t Wednesday’s Chicago City Council meeting, Aldermen Walter Burnett and Brian Hopkins introduced an ordinance that would lift Chicago’s home-rule ban on sports betting and set new policy rules for the city to issue those licenses. Sports betting would be allowed at Chicago’s stadiums, ballparks and at the casino that’s set to be built there.
The proposal covers Wrigley Field, Guaranteed Rate Field, Soldier Field, United Center and Wintrust Arena, or any “permanent building or structure located within a five-block radius” of those stadiums. The proposed measure was sent to the council Rules Committee by Far South Side Ald. Anthony Beale, where ordinances normally go to die or be re-referred, slowing the process down, meaning it will be a couple of months at least before it can get a hearing, as reported by the Chicago Tribune.
A casino for Chicago was approved by the Illinois legislature in 2019, part of the same package that legalized sports gambling in the state. The Chicago Cubs announced last year that the team had signed a $100 million partnership with DraftKings to establish DraftKings Sportsbook at Wrigley Field, pending government approvals, the first stadium sportsbook in Major League Baseball.
No more than 15 kiosks or wagering windows would be allowed at each location unless bettors can also purchase food and drink, and no one under age 21 would be allowed to place a bet. Sports wagering would be prohibited from midnight to 10 a.m., Monday through Thursday; midnight Friday to 9 a.m. Saturday; and 1 a.m. to 9 a.m. on Saturday and Sunday.
The city would issue two types of sports wagering licenses: “primary” and “secondary.” Primary sports licenses would start at $50,000 a year and cost $25,000 for annual renewal. Secondary sports licenses would start at $10,000, with an annual renewal fee of $5,000.
“Wrigley and the United Center — they’ve both been talking about setting up a spot for it. So this ordinance needs to be passed in order for that to happen. We’ll see where the Council wants to go with it,” said Burnett, chairman of the City Council’s Committee on Pedestrian and Traffic Safety, Chicago Sun-Times reports. “In my community, it’ll bring more people to the United Center. They may spend more money. It helps with the sales tax and also the amusement that these guys pay. So there is some upside. … There’s more benefits for the state, but there’s some auxiliary benefits for the city.”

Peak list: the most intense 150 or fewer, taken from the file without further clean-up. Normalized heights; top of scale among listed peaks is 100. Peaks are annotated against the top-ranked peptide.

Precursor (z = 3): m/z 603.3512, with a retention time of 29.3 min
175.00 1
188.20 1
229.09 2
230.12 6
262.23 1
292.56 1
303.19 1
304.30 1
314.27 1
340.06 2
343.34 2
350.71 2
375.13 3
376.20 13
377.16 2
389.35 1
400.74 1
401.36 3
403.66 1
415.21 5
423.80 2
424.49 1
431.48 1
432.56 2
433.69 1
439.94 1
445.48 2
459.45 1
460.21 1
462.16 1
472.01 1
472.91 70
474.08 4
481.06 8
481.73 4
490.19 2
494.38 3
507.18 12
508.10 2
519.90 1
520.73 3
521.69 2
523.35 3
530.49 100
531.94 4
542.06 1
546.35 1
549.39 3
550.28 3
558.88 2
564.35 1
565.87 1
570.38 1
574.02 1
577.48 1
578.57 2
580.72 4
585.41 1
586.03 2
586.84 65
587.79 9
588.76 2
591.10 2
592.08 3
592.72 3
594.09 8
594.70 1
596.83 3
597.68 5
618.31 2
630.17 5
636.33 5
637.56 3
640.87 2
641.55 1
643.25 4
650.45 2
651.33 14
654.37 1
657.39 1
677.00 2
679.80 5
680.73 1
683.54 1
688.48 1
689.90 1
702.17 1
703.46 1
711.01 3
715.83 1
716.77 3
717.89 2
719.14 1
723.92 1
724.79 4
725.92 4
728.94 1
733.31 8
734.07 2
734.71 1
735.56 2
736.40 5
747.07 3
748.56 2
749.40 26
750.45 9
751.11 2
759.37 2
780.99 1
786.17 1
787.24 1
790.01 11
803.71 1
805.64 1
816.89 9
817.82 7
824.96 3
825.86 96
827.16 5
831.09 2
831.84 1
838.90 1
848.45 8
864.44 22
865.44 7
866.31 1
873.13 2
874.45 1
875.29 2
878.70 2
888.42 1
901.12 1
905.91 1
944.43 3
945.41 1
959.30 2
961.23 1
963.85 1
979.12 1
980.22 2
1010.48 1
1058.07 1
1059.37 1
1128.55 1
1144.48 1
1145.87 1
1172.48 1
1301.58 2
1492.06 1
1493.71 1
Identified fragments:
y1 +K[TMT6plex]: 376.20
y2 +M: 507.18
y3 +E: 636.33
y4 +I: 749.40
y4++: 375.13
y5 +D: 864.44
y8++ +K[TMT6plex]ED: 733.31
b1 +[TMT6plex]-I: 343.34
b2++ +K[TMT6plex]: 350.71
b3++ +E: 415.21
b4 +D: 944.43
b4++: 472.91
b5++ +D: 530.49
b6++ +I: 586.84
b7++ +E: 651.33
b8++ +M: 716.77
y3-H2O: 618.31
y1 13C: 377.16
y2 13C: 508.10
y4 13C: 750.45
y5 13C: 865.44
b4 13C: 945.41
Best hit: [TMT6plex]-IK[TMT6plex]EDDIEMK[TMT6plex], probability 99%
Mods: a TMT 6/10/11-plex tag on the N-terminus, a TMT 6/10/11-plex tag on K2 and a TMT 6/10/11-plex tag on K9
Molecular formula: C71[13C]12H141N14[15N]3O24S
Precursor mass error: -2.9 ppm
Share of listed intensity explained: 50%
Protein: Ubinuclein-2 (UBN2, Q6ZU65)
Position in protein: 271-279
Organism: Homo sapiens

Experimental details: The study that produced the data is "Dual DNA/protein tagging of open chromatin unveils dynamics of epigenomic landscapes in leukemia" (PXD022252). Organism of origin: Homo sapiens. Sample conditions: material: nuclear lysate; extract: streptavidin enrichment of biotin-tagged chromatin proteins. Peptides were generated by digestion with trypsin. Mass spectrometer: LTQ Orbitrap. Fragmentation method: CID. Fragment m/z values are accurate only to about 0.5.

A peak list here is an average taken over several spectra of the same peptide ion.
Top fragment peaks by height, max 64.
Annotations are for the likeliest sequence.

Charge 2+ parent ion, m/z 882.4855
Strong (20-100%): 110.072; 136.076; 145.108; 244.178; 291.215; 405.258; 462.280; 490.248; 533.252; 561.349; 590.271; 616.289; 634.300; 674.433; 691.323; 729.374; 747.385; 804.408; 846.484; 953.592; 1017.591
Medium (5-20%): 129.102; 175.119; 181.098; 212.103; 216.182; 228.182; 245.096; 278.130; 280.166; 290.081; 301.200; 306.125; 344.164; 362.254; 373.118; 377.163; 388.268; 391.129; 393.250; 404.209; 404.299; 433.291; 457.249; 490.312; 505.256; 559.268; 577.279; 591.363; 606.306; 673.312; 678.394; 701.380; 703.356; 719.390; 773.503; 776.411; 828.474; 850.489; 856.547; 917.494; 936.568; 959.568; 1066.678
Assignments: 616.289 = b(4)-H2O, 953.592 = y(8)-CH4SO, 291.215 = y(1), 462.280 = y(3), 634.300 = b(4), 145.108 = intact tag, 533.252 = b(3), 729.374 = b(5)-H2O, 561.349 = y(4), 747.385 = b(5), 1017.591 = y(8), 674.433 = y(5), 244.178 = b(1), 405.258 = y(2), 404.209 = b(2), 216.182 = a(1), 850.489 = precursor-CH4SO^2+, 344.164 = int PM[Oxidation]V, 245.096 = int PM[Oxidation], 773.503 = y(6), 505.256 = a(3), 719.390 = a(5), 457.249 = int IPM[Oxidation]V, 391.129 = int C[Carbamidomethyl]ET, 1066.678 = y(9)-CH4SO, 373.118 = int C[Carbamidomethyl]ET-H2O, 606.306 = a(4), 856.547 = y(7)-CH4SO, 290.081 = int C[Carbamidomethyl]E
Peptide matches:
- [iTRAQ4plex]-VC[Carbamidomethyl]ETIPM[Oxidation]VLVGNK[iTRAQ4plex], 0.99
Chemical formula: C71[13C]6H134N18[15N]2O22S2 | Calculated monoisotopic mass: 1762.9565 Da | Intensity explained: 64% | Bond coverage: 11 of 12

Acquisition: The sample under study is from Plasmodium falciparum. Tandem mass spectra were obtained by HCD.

“Obviously, there were some interesting things afoot today, which I’m sure you all will ferret out. I don’t need to give you any leads on that. But, we’ve got to make sure that everything is above-board and that there’s a level playing field,” Mayor Lori Lightfoot said Wednesday of the legislative shenanigans.
Lightfoot has vowed to impose “tight restrictions” on sports betting to avoid turning Chicago neighborhoods into, as she put it, “the Las Vegas strip.” Asked Wednesday whether she’s concerned that sports betting would cut into revenues at a Chicago casino, the mayor said, “First of all, sports book is the law of our state. That got passed by the General Assembly in 2019. I support that law. No, I do not believe that it will undercut our efforts on a future casino and we’re gonna make sure that it doesn’t.”
A new building or renovation of an existing building would require a change to the planned development under which the Cubs renovated Wrigley and developed the land around it. Cubs spokesman Julian Green has said the team and DraftKings hope to build an addition to the $1 billion Wrigley campus that could be a year-round attraction.
“DraftKings says this would be their largest sportsbook in the country … with a food and beverage option and betting. In the winter months, you have Super Bowl. You have March Madness. Having a facility where groups may want to come in and watch the Super Bowl or March Madness — that’s something we could accommodate,” Green has said.
Meanwhile, thousands of Chicagoans already place bets on their phones with mobile sports gambling operators — legal or otherwise. Bettors across Illinois have wagered more than $4.6 billion on sports since the first legal bet was placed in March 2020. Black market wagers are still thought to be close to that figure, too.